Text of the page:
Sunday, 17 January 2016

» 20 Silly Grammar Mistakes That Even Smart People Make

When you hear someone using
grammar incorrectly, do you make
an assumption about his or her
intelligence or education?
There’s no doubt that words are
powerful things that can leave a
lasting impression on those with
whom you interact.
In fact, saying an idiom incorrectly
or screwing up your grammar is
akin to walking into a meeting with
messy hair.
That’s according to Byron Reese CEO
of the venture-backed Internet
startup Knowingly, which recently
launched Correctica, a tool that scans
websites looking for errors that spell
checkers miss.
And the business world is no
exception. “When I look for these
errors on LinkedIn profiles they’re
all over the place — tens of
thousands,” he says.
Correctica recently scanned a
handful of prominent websites and
you might be surprised at how many
errors it found. Here’s Reese’s list of
the some of the most commonly
misused words on the web.
1. Prostrate cancer
It’s an easy misspelling to make, just
add an extra “r” and prostate cancer
becomes “prostrate” cancer which
would translate to “cancer of lying
face down on the ground.” Both the
Centers for Disease Control and
Prevention (CDC) and the Mayo
Clinic websites include this
misspelling.
2. First-come, first-serve
This would suggest that the first
person to arrive has to serve all of
the others. The actual phrase is
“first-come, first-served” to indicate
that the participants will be served
in the order in which they arrived.
Both Harvard and Yale got this one
wrong.
3. Sneak peak
A “peak” is a mountain top. A “peek”
is a quick look. The correct
expression is “sneak peek” which
would mean to have a secret or early
look at something. This error
appeared on Oxford University’s site
as well as the National Park Service
website.
4. Deep-seeded
This should actually be “deep-
seated” to indicate that it is firmly
established. Though “deep-seeded”
could theoretically make sense,
indicating something is planted deep
in the ground, this is not the correct
expression. Correctica found this
error on the Washington Post as
well as the White House site.
5. Extract revenge
To extract something is to remove it,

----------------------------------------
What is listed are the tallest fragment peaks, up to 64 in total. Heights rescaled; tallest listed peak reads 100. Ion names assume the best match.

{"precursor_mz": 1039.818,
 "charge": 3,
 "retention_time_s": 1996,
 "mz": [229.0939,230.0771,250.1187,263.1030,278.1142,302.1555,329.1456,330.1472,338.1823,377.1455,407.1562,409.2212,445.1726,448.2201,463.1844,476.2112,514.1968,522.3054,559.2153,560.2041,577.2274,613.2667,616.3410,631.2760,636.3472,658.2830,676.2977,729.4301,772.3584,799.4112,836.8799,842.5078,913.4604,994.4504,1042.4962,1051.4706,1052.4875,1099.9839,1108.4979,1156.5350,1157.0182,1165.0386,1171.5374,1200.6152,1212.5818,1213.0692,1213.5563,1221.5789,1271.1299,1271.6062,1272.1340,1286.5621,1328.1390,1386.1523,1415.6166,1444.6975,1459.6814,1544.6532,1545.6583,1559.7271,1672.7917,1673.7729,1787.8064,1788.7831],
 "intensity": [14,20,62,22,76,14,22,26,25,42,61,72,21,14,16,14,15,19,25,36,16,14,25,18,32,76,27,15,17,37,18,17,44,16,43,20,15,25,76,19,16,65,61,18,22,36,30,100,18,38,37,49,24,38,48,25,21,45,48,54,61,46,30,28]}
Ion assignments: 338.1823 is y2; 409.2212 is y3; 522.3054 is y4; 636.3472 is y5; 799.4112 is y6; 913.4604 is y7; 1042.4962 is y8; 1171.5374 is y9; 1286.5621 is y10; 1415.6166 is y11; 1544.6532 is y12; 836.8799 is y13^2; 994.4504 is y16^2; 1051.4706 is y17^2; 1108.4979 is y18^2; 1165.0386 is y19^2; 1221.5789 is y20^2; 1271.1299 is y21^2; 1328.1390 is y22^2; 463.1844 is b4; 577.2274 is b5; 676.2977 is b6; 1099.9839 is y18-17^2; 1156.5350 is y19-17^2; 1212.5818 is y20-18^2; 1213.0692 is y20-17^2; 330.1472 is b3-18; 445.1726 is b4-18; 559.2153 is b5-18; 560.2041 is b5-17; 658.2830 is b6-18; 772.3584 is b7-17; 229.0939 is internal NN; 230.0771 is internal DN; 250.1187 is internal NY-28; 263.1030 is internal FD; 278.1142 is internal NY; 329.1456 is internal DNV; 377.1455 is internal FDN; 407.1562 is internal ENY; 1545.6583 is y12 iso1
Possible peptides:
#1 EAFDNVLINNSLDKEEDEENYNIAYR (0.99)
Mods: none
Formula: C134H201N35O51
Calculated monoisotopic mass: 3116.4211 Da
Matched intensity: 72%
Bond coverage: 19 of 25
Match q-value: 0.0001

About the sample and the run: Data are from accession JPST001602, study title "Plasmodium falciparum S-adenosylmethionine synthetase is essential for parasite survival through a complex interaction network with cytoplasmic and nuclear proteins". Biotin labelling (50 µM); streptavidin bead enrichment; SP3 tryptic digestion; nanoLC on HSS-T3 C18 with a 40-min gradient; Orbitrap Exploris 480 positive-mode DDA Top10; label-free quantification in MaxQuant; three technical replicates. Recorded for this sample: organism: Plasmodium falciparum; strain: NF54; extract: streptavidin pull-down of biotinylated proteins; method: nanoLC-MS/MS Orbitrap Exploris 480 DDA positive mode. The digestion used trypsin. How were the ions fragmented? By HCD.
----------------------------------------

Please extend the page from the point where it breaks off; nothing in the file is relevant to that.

like a tooth. The correct expression
is “exact revenge” which means to
demand revenge. The New York
Times as well as the BBC made this
error.
6. I could care less
“I couldn’t care less” is what you
would say in order to express
maximum apathy toward a situation.
Basically you’re saying, “It’s
impossible for me to care less about
this because I have no more cares to
give. I’ve run out of cares.” Using the
incorrect expression “I could care
less” indicates “I still have a few
cares left to give, would you like
some?”
7. Shoe-in
“Shoo-in” is a common idiom which
means a sure winner. To “shoo”
something is to urge it in a
direction. As you would “shoo” a fly
out of your house, you could also
“shoo” someone toward victory. The
expression started in the early 20th
century, relating to horse racing and
broadened to politics soon after.
It’s easy to see why the “shoe-in”
version is so common, perhaps
derived from the door-to-door sales
practice of moving a foot into the
doorway to make it more difficult
for a prospective client to close the
door. But “foot in the door” is an
entirely different idiom.
8. Emigrated to
With this one there is no debate. The
verb “emigrate” is always used with
the preposition “from,” whereas
immigrate is always used with the
preposition “to.” To emigrate is to
come from somewhere, and to
immigrate is to go to somewhere.
“Jimmy emigrated from Ireland to
the United States” means the same
thing as “Jimmy immigrated to the
United States from Ireland.” It’s just
a matter of what you’re emphasizing
— the coming or the going.
9. Slight of hand